It’s my pleasure to welcome my friend, Kim Fredrickson, as a guest on my blog today! Kim is an author and Marriage and Family Therapist, who has just come out with an exciting new book on parenting, Give Your Kids a Break! I think you’ll enjoy her wisdom here…
How does being compassionate with yourself as a parent help your marriage? Good question. First, remember that everything is connected. How you care for yourself as you parent affects your relationship with yourself, your child, and yes… your spouse.
We can be pretty hard on ourselves as parents. We don’t mean to, we simply don’t know another way to respond to our struggles and failures as a parent. We need compassion, not only for ourselves and the impossible job of being a parent, but for our spouse and children too.
We blame ourselves for being tired, for snapping at our kids, for not doing enough or for doing too much! We get down on ourselves for not putting in as much time on our marriage as we collapse into bed at the end of the day. Believe it or not, being compassionate with yourself throughout the day can help.
The following story will illustrate what I mean:
Sharon sunk to the floor in the kitchen and burst into tears. She did it again, she promised she wouldn’t. Her three-year-old son and 5 year-old-daughter found the egg carton in the refrigerator, and dropped each egg on the floor with glee. They loved the sound each egg made as it cracked on the floor and giggled about how squishy they were. Sharon wasn’t amused. She’d only been in the bathroom a few minutes!
To add insult to injury, Sharon had just mopped the floor, and the egg carton was full. Sharon entered the kitchen after the last egg was dropped, and they were putting their little hands in the egg goo, ready to spread it elsewhere.
She yelled at them loudly, “What are you doing? I just mopped the floor! What’s wrong with you! You are a bad boy and bad girl. Go to your room!” Sharon watched their little faces full of joy at their wonderful discovery, change into ones of sorrow and shame, and lots of tears. They ran to their room crying, and Sharon collapsed on the kitchen floor in tears.
Her anger turned on herself as she said, “I yelled at them again, I promised I wouldn’t. I can hear them crying. I’m such a bad mother. I didn’t need to yell at them…but I just mopped the floor, and look at the mess I have to clean up. They’re just kids. I’m such a loser, what’s wrong with me?”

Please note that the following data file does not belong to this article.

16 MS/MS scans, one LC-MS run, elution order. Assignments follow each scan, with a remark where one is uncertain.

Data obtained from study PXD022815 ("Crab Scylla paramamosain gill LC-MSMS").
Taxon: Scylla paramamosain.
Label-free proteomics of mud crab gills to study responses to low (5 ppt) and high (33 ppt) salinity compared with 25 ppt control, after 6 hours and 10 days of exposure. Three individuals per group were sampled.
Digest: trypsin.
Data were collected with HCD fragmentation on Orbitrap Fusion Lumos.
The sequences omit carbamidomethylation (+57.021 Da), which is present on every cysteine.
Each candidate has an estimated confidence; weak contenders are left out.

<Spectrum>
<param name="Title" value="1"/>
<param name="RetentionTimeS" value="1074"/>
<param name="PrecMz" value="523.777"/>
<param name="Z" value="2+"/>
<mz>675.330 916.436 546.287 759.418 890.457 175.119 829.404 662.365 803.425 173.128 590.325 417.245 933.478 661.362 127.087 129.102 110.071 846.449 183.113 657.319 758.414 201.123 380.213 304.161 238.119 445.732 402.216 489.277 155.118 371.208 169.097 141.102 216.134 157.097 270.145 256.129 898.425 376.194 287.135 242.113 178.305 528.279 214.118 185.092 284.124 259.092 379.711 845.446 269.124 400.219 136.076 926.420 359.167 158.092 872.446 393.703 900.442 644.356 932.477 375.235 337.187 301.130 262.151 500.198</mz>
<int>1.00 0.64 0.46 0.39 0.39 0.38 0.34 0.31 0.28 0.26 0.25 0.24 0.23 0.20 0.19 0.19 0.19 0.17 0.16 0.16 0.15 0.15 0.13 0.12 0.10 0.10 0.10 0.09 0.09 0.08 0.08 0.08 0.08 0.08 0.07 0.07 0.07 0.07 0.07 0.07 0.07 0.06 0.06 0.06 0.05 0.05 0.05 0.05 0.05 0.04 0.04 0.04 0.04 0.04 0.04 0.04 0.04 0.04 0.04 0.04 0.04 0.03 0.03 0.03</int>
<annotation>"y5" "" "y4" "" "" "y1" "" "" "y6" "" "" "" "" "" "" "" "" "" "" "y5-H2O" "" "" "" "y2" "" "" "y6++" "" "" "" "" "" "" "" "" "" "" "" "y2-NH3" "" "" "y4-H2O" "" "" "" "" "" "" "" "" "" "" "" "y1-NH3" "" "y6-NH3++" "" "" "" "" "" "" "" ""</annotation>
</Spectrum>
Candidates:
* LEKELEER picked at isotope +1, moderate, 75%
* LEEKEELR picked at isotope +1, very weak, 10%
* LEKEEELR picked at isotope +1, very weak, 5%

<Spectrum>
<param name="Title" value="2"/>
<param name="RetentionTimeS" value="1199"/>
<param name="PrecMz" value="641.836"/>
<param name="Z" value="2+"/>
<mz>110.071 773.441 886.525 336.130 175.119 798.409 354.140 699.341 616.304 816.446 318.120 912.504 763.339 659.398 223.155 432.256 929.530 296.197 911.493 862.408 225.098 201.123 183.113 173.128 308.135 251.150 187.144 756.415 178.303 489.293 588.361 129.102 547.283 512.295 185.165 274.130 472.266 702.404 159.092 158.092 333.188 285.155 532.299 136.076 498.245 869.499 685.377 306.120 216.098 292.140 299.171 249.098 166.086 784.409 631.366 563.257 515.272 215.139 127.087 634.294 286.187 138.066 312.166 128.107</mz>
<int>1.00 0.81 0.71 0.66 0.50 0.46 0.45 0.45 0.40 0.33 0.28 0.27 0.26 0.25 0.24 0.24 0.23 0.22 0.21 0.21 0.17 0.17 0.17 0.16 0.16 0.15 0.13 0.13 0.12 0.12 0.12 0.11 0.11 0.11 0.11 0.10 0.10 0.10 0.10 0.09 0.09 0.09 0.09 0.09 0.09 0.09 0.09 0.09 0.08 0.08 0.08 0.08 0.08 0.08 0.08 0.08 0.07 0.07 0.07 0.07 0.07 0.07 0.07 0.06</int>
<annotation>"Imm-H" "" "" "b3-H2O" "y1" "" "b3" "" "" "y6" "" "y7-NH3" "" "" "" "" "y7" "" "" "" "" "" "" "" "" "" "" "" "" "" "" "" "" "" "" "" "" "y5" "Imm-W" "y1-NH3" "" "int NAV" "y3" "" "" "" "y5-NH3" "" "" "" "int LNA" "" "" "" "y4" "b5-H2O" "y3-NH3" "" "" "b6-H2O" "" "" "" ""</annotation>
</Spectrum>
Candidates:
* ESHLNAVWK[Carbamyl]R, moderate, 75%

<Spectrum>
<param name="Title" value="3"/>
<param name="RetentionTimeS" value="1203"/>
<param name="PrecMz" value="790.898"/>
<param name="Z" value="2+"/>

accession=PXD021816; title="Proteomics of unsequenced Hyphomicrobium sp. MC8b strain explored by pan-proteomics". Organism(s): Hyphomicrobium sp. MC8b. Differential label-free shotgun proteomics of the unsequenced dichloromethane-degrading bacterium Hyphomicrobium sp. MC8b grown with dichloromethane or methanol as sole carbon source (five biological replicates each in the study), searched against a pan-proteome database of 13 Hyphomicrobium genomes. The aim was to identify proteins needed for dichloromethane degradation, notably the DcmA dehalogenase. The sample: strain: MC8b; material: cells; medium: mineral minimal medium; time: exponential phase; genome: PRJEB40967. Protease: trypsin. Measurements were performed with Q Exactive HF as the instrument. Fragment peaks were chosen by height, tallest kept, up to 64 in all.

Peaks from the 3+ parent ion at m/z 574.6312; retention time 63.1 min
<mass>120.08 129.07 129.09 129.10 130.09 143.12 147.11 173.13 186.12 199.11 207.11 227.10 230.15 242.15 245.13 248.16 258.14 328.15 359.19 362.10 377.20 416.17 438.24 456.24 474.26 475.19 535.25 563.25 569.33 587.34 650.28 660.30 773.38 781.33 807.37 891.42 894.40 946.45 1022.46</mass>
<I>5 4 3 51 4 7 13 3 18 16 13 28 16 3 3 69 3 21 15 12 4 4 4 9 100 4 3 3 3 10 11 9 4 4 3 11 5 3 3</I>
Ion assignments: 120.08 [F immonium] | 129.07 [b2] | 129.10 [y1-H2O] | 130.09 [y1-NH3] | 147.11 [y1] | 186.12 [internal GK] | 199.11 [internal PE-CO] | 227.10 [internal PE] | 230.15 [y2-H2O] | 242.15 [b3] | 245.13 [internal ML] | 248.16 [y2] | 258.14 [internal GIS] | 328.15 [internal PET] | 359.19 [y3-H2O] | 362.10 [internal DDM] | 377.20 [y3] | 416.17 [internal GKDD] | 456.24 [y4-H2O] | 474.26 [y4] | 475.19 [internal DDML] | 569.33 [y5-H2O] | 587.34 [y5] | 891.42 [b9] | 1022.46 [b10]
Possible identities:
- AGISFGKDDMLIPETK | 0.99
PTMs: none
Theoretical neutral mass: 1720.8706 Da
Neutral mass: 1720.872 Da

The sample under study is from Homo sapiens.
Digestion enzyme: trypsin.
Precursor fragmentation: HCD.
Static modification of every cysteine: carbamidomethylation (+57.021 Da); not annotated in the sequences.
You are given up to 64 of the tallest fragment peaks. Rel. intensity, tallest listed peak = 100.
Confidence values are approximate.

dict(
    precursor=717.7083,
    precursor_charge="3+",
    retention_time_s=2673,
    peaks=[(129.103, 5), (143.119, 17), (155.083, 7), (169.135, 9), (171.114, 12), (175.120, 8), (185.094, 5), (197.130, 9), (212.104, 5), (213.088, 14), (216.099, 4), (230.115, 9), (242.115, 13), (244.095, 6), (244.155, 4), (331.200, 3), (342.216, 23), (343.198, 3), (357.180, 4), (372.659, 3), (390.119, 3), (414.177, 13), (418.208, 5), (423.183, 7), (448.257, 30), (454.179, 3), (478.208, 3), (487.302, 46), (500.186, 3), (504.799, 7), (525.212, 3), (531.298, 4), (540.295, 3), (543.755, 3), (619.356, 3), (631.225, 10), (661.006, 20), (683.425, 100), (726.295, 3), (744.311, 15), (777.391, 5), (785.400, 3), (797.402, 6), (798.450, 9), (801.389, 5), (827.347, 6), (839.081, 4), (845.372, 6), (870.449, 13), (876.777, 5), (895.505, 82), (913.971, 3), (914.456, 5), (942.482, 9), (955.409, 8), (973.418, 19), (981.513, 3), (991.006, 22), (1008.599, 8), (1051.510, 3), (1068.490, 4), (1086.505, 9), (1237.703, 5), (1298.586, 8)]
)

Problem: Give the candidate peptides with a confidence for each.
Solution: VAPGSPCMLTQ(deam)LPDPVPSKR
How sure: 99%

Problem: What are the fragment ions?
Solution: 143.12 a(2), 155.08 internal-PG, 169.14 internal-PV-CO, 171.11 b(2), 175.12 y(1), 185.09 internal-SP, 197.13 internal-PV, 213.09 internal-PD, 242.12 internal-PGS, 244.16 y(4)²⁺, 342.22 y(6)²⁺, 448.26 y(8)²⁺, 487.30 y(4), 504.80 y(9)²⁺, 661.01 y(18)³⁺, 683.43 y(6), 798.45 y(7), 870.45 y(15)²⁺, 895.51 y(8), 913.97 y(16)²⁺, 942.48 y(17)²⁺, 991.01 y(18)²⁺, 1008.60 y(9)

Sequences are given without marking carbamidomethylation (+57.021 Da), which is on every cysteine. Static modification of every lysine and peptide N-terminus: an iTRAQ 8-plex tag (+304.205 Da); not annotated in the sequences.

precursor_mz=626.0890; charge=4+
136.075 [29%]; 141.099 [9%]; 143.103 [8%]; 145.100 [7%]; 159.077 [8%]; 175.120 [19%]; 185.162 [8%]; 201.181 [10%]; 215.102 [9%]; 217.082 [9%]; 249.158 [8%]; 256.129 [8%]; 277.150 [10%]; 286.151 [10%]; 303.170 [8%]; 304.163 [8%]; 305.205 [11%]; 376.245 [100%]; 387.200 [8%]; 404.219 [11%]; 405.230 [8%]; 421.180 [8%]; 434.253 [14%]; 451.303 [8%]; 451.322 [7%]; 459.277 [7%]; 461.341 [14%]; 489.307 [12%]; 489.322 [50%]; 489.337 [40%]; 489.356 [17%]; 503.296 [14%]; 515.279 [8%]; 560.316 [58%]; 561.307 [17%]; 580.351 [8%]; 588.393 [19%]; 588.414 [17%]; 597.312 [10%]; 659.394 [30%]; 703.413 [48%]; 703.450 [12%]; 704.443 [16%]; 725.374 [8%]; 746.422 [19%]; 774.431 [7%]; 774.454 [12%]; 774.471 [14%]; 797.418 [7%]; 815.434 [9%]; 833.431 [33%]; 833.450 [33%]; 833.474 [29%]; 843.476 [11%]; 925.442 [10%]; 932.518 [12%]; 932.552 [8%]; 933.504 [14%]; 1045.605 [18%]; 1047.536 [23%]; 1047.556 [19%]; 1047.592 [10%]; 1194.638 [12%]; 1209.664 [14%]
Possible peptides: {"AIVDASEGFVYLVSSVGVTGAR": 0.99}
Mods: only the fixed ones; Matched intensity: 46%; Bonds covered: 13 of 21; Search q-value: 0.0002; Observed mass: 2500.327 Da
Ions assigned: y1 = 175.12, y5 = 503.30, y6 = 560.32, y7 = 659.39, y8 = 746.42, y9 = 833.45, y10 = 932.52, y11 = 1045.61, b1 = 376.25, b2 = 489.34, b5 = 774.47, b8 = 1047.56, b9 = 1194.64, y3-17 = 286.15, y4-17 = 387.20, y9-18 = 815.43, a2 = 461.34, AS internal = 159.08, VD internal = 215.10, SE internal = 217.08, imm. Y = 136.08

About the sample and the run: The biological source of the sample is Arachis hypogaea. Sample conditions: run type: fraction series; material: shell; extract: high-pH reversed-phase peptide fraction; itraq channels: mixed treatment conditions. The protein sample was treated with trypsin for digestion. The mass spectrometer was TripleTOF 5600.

What parent can’t relate to this? I know I can. If Sharon isn’t able to be compassionate with herself and learn where she went wrong, her anger with herself, her kids, and life in general will get bigger and bigger all day. She also may become withdrawn and depressed because she doesn’t know what do with the shame and guilt she feels inside. This not only affects her quality of life, but the relationships she has with her spouse and children as well.
As parents, we face special challenges being compassionate with ourselves, practicing self-care, and nurturing our marriage as well. We put on so many hats, support so many, and contribute so much to others in our lives. Yet, with all that effort, energy, love and investment in our work, families, church, and community we often feel disconnected, unappreciated, and worn out!
Life can be rough without the comfort, balance, and guidance of a self-compassionate friend on the inside. Treating ourselves with compassion and kindness is extremely important as we go through the joys and stresses of parenthood. This applies even when you are crabby, yelled at your kids, have six piles of laundry, and forgot to send the diaper bag to preschool!
Self-compassion is not self-pity, where we wallow in the shame of what we have done. It is not self-complacency, where we just accept where we are. Instead, it is the idea that we can be kind to ourselves when we fail and treat ourselves with the caring support we would give another who is struggling. Self-compassion factors in the truth that we make mistakes with the grace that understands I have worth and value, warts and all.